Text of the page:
The Plague of Aging & Osteoarthritis

Osteoarthritis-imageIt is the most common form of arthritis and the most common joint disease around.

It’s osteoarthritis, and its menacing effects on the knees alone plague the daily lives of more than 10 million people.

It sets its sights on the most experienced among us – those older than 45 – as well as the better looking (more women than men are typically affected by osteoarthritis), and it targets its pain at the ends of our fingers, thumbs, necks, lower backs, knees, and hips.

It can either wear away at the moving parts of our joints, such as the shock-absorbing cartilage called the meniscus, and expose our bones to greater wear and tear, or it can add on nasty bumps or spikes called bone spurs. One type, labeled nodal osteoarthritis, is the culprit in the bony enlargement of our joints, particularly in the hands.

Even More at Risk

In addition to age and gender, you inherit a major risk factor for osteoarthritis if you have joints that are not aligned properly. Some of the most recognized misalignments include bow legs, dislocated hips, or double-jointedness.

You can also literally inherit some risk of osteoarthritis through a hereditary gene defect that can cause deterioration of cartilage in your joints.

Risk also sometimes comes at the expense of your experiences, whether you chose them or not. A traumatic joint injury, like the tearing of a ligament or meniscus, can accelerate the onset of osteoarthritis. Or it can be welcomed in through joints that have been overused due to physical labor or sports.

But don’t think that an idle lifestyle is any better for your chances of developing osteoarthritis, because obesity is the next big risk on the list. Being overweight during the middle of life or in later years is among the strongest risk factors for osteoarthritis of the knee.

How Can I Tell If It’s Coming?

The most apparent signs that osteoarthritis might be on its way include steady or intermittent pain in a joint. Another symptom could be stiffness that tends to follow periods of inactivity, such as sleeping through the night or sitting for a period of time. You might also notice swelling or tenderness in one or more of your joints, though that may not necessarily occur on both sides of your body at the same time. And maybe the worst of all red flags is that awful crunching feeling or sound of bone rubbing on bone while you move the problem joint. That one is officially called crepitus.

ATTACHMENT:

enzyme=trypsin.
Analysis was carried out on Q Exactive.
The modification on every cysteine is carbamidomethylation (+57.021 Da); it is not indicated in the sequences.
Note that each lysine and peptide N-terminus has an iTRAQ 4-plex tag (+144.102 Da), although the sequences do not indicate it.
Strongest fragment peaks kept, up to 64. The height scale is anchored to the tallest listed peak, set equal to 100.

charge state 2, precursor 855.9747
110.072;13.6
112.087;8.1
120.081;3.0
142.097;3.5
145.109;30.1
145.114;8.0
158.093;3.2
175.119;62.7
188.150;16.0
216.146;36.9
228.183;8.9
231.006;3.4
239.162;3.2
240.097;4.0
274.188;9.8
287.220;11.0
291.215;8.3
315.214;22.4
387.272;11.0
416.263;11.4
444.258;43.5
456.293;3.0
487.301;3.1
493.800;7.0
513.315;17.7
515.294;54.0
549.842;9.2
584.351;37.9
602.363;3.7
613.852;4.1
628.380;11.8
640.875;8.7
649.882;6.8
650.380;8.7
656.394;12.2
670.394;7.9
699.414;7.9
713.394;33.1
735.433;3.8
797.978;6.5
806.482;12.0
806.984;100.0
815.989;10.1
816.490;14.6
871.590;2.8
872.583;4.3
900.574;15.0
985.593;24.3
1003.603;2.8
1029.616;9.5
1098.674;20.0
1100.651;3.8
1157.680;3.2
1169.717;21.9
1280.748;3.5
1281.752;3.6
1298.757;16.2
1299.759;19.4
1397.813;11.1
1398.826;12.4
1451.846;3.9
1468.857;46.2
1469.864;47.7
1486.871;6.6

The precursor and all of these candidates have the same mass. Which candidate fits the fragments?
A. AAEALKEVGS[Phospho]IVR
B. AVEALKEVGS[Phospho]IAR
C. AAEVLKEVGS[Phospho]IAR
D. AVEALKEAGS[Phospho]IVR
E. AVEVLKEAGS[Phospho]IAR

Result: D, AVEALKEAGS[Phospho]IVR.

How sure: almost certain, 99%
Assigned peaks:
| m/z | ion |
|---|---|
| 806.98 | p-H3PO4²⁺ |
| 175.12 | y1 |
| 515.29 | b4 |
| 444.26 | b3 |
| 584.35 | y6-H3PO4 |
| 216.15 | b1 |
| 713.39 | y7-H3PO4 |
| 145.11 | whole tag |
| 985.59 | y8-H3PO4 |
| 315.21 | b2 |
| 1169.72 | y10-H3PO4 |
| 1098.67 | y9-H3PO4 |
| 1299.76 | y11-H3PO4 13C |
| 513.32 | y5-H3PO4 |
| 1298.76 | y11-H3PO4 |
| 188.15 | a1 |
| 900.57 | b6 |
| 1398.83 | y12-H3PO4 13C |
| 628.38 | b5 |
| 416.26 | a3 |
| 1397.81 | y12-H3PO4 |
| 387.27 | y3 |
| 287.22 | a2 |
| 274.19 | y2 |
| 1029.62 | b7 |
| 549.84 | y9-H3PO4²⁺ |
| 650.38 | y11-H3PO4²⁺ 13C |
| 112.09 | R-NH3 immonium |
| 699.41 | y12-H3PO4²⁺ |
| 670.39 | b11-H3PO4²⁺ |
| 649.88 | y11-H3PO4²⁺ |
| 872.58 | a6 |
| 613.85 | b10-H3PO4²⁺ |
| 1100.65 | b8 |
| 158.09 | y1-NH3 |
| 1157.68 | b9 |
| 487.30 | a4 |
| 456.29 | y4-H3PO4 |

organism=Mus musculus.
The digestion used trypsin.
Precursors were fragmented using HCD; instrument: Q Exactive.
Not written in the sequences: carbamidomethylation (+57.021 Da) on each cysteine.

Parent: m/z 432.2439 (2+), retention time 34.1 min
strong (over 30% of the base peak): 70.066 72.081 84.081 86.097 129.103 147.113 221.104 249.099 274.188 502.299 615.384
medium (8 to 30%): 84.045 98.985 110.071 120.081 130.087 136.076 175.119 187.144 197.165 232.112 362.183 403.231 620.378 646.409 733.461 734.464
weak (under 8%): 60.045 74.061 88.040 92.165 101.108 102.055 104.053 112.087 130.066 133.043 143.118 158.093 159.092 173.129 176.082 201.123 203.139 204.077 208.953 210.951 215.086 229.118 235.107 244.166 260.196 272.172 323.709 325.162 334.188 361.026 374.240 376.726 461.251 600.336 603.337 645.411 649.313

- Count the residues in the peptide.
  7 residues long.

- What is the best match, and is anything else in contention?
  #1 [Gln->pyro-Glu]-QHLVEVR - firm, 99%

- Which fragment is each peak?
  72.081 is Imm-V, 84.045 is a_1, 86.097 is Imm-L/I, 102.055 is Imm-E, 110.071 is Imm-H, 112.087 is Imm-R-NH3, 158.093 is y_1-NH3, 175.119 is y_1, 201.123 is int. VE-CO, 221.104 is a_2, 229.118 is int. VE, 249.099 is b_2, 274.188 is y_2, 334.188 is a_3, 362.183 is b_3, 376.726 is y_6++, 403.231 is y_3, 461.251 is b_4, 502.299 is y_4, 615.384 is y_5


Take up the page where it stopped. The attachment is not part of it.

But at those points in time, osteoarthritis has been a long time in coming. The gradual condition first begins to develop when your body’s natural bone repair mechanisms of tissue absorption and synthesis get out of balance, allowing bone spurs and bone cysts to grow where they previously didn’t have opportunity to grow. Before they become painfully noticeable, those bone spurs or bone cysts can sometimes be discovered by your doctor through radiographic diagnosis. Common problem areas spotted on an x-ray include an asymmetrical narrowing of joint spaces, a narrowing of the area surrounding a joint (periarticular sclerosis), bone spurs (osteophytes), and a fluid-filled sac of thickened joint lubricant that extrudes from the bone (subchondral bone cysts).

How Do I Treat It?

Once diagnosed, there aren’t too many options available to you. That’s because osteoarthritis is a condition that progresses slowly over a period of many years and cannot be cured. The treatments we focus on primarily deal with decreasing the unwelcome symptoms of the condition.

The most successful forms of osteoarthritis treatment are the ones that help limit your joint pain, increase the range of motion in your arms and legs, and increase your muscle strength so you can keep doing the things you love to do and prevent falls or other costly injuries.

Depending on your particular circumstances, such treatments can take the shape of non-operative procedures as simple as pain medications, physical therapy, and walking aids, or as complex as shock absorption and re-alignment of joints through special shoes or foot gear (orthotics) that serve to limit strain from bodily weight and movement on the most sensitive joint areas.

Works Cited

Harms, Roger W., M.D. “Osteoarthritis Risk Factors.” Mayo Clinic. Mayo Foundation for Medical Education and Research, n.d. Web.

“Who Gets Osteoarthritis?” Arthritis Foundation. Arthritis Foundation, n.d. Web.